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The Pentagon is getting back $2 billion of military construction funds that were diverted in recent years by former President Donald Trump to fund his signature barrier wall efforts on the U.S. southern border, President Joe Biden’s administration announced Friday.

That money will be returned to its initial purpose — funding more than 60 military construction projects around the world approved by Congress, according to a statement from the Office of Management and Budget. The Pentagon, under Trump, diverted $3.6 billion in 2019 that had been earmarked to fund 127 military construction projects under a seldom-used authorization for the Pentagon to reroute its Congress-appropriated funds.

“The Biden Administration is committed to properly equipping American military personnel and caring for their families,” the OMB statement read. “No more money will be diverted for the purposes of building a border wall, and [the Defense Department] has started canceling all border barrier projects using the diverted funds.”

The $3.6 billion — a portion of the $10 billion that the Pentagon ultimately contributed to border wall coffers — was meant to build about 175 miles of fencing in Texas, Arizona and California, Pentagon officials said at the time. Then-Defense Secretary Mark Esper and other top defense officials said they were confident Congress would reinvest new money into the construction projects that lost funding in the shift. However, Congress never re-appropriated funding to those projects, which spanned 23 states, 3 U.S. territories and bases in 20 other countries and included a host of projects from upgraded training ranges and facilities to new barracks and schools. 

When Biden canceled nearly all border wall construction in an order issued on his first day in office, the Pentagon had disbursed about $5.3 billion of the $10 billion it had authorized for border wall construction, according to a report last month by the Congressional Research Service. The Pentagon in April announced it would no longer provide funding for border wall operations. 

The $2.2 billion returning to military construction will pay for 66 of the projects deferred under the Trump administration. The Pentagon said it chose which of the 127 deferred projects would be re-funded based on “operational and component priorities.” A spokesman did not immediately respond to a request for specifics about the projects.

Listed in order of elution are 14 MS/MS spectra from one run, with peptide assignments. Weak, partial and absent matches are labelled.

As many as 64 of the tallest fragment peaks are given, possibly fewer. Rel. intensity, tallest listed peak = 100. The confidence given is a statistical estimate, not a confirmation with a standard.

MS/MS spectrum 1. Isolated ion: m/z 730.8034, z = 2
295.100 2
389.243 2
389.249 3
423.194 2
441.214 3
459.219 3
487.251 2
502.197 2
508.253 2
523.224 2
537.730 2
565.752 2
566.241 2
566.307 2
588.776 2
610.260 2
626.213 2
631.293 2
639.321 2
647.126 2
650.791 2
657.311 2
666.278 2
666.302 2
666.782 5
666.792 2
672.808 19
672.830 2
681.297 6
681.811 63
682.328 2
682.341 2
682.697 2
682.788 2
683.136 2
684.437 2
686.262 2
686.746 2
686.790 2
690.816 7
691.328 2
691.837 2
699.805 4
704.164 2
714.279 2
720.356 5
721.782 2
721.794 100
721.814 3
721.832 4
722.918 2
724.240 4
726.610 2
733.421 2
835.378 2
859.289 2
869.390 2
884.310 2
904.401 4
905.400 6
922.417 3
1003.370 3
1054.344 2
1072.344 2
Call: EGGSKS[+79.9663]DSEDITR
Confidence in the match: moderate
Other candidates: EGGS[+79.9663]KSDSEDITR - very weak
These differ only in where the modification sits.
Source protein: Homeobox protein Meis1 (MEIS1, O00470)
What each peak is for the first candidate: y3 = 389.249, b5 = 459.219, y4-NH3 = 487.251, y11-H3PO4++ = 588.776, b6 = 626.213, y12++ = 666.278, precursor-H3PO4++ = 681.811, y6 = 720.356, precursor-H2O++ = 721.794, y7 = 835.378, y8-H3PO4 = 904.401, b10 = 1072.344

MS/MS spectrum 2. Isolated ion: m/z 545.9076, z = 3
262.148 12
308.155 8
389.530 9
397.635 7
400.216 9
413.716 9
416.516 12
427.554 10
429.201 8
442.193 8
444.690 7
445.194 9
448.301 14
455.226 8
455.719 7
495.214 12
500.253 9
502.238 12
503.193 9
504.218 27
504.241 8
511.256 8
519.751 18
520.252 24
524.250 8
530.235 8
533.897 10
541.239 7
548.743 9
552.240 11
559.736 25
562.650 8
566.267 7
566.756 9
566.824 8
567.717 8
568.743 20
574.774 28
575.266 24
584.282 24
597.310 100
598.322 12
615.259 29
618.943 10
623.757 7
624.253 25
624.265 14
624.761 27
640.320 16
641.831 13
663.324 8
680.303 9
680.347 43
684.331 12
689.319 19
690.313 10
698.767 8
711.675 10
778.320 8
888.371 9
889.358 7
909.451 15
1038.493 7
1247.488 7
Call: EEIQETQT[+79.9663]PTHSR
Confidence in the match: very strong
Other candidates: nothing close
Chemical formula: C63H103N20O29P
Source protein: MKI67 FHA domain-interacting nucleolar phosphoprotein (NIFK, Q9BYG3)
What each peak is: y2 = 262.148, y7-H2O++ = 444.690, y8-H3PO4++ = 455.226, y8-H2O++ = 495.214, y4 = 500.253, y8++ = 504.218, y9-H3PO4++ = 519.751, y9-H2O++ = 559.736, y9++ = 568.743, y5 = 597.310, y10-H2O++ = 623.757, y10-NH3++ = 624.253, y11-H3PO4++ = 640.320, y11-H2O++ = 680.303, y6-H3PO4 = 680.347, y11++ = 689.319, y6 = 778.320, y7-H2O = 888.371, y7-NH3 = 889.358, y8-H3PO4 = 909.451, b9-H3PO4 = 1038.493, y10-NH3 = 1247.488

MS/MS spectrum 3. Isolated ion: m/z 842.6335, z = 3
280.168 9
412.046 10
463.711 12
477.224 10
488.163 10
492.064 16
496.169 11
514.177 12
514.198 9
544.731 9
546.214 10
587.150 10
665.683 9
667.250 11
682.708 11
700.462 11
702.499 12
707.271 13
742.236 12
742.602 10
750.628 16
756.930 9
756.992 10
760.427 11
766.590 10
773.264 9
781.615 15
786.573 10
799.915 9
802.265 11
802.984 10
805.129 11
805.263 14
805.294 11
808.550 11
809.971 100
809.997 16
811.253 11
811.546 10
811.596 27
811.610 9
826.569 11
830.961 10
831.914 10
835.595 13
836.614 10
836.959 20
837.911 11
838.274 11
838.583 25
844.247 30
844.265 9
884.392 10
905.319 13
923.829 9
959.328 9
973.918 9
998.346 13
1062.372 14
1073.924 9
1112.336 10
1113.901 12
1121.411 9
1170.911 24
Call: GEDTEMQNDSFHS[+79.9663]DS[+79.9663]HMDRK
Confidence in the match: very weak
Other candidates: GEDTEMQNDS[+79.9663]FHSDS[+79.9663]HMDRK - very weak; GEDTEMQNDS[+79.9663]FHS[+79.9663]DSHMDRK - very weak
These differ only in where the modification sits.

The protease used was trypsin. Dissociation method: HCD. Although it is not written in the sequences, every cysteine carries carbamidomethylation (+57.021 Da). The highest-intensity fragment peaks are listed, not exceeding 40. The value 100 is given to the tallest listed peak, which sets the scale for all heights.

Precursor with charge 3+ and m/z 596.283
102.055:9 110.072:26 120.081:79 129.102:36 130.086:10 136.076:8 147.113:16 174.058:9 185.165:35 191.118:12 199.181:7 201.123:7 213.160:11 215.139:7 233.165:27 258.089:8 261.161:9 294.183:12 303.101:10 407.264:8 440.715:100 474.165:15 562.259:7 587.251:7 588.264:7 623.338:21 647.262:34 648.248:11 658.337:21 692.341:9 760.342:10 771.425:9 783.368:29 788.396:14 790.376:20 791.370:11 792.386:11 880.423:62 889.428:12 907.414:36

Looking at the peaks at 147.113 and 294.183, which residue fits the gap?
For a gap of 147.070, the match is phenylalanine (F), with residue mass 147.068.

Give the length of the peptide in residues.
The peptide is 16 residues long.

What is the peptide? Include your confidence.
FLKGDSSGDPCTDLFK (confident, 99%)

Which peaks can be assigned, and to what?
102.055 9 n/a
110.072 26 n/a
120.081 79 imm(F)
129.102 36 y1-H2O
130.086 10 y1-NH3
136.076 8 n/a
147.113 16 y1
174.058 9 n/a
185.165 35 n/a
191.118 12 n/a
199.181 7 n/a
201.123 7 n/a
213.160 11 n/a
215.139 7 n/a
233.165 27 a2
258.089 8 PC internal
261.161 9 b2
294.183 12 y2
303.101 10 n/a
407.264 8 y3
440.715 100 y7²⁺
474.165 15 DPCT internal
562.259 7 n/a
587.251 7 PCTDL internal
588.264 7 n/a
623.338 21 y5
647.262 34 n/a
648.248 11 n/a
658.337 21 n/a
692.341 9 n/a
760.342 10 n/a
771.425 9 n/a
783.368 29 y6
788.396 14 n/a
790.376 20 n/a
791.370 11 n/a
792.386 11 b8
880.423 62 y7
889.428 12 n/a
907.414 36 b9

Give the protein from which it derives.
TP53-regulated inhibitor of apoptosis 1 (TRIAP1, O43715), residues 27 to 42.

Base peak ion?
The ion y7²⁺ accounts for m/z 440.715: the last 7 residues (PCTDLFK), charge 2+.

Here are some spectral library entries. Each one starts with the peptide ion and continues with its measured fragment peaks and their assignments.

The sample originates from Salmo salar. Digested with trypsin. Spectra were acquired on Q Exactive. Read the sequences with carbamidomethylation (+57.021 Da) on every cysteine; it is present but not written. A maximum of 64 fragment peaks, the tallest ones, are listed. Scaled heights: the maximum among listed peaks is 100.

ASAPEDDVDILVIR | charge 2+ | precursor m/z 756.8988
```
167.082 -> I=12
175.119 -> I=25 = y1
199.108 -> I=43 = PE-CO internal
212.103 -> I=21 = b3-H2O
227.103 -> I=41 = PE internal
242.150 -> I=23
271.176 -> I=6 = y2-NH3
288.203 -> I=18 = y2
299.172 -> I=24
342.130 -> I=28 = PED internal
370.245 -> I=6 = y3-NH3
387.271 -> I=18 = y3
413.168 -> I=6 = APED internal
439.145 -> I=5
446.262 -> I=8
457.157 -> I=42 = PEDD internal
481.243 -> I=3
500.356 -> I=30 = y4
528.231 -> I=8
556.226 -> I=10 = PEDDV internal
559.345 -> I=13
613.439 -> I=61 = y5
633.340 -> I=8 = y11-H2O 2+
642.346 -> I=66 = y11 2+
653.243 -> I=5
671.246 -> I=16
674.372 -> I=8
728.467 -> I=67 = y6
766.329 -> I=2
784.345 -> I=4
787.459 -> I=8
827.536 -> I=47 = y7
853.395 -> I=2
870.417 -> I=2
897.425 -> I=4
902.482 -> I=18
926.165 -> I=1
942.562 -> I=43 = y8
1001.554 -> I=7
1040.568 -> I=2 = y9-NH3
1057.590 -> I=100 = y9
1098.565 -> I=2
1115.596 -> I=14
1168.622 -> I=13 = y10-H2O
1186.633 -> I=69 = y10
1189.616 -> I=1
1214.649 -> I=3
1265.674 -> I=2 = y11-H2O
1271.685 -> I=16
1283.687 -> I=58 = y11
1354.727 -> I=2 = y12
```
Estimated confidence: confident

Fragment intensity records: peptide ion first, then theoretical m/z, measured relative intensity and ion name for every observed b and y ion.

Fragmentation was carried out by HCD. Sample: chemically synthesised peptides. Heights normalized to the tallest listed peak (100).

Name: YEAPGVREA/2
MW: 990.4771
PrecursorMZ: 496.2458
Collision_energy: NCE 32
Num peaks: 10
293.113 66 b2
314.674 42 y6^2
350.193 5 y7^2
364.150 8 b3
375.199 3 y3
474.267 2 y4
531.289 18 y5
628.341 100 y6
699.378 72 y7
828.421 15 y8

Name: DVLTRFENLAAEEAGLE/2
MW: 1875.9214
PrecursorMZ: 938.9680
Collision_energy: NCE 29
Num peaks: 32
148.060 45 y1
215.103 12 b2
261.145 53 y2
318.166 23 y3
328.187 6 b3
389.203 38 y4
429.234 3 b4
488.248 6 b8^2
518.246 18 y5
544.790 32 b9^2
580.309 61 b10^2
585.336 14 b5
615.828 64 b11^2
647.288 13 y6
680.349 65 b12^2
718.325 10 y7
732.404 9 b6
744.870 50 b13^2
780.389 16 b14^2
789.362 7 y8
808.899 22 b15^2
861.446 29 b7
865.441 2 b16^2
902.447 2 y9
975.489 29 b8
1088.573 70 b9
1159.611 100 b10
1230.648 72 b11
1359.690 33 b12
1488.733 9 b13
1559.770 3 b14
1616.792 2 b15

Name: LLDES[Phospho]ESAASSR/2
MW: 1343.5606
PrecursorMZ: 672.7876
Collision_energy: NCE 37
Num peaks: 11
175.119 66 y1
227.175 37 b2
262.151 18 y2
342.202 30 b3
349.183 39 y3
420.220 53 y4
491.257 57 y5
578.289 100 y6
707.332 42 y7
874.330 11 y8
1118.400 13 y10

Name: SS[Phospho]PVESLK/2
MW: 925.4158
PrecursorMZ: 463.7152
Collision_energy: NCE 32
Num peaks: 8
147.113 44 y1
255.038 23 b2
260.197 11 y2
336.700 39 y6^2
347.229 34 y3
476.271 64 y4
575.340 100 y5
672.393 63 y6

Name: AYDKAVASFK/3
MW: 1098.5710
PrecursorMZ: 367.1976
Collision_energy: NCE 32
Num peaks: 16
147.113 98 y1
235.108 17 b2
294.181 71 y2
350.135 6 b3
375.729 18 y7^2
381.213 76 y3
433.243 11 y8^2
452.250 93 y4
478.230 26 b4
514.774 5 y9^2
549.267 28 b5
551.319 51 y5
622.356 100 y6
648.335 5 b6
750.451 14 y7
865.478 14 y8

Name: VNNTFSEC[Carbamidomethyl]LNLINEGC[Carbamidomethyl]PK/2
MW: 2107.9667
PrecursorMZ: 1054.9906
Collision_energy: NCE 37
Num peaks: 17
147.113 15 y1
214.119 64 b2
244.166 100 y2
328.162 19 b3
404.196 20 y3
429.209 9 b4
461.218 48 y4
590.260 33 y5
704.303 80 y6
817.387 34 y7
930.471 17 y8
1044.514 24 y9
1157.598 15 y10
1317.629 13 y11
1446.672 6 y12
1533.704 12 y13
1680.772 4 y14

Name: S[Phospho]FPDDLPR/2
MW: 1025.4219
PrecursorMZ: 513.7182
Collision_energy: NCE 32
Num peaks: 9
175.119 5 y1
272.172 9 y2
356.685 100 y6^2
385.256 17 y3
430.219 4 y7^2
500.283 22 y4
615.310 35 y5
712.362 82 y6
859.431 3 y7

OMB listed five of the projects as top priorities:

— $10 million to add two new anti-ballistic missile ground-based interceptors at Fort Greely in Alaska. — More than $25 million to build a 2nd Radio Battalion Complex at the Marine Corps’ Camp Lejeune in North Carolina. — $79 million to build a new Spangdahlem Elementary School in Germany, for 600 U.S. military children.  — More than $25 million for a fire/crash rescue station at Tyndall Air Force Base in Florida. — More than $9 million for an upgraded small arms training range in Indiana for Air National Guard units.

Trump’s controversial move to divert the funding was met with castigation from Democratic lawmakers, some of whom described the reprogramming effort as a theft of needed military funds. 

Biden has long been critical of Trump’s border wall efforts and immediately moved to end construction of as much as he legally could after his inauguration Jan. 20. 

America has the right to secure its borders, Biden said at the time. However, “building a massive wall that spans the entire southern border is not a serious policy solution. It is a waste of money that diverts attention from genuine threats to our homeland security.”

During Trump’s time in office, about 450 miles of border wall were built, although the vast majority covered upgrades in areas where border barrier existed, according to the Department of Homeland Security. 

OMB said Friday that the Trump administration built 52 miles of wall where no border barrier existed. The office estimated some sections of the wall cost about $46 million per mile. 

“The effort diverted critical resources away from military training facilities and schools, and caused serious risks to life, safety, and the environment,” according to the Biden OMB statement Friday. “It also took attention away from genuine security challenges, like drug smuggling and human trafficking.”

Meanwhile, the Pentagon has continued the deployments of active-duty and National Guard troops authorized by Trump in 2018 to the southern border to support U.S. Customs and Border Protection agents. About 3,600 troops are serving on a federal mission to support border operations, according to the Pentagon. Several hundred additional National Guard troops are serving missions authorized by state governors at the border.

The federal deployment is authorized through Oct. 1. The Homeland Security Department has asked for troops to continue the federal mission into fiscal year 2022 amid high levels of apprehensions along the southwest border. The Pentagon has yet to reveal if it will continue the deployments.

In May, U.S. Customs and Border Protection reported more than 180,000 apprehensions of migrants at the border, the largest monthly total in at least two decades. The agency reported apprehending about 178,000 migrants in April.

Twitter: @CDicksteinDC

Engineers from 937th Clearance Company prepare to place concertina wire on the Arizona-Mexico border wall, Dec. 1, 2018.
Engineers from 937th Clearance Company prepare to place concertina wire on the Arizona-Mexico border wall, Dec. 1, 2018. (Corey Maisch/U.S. Army)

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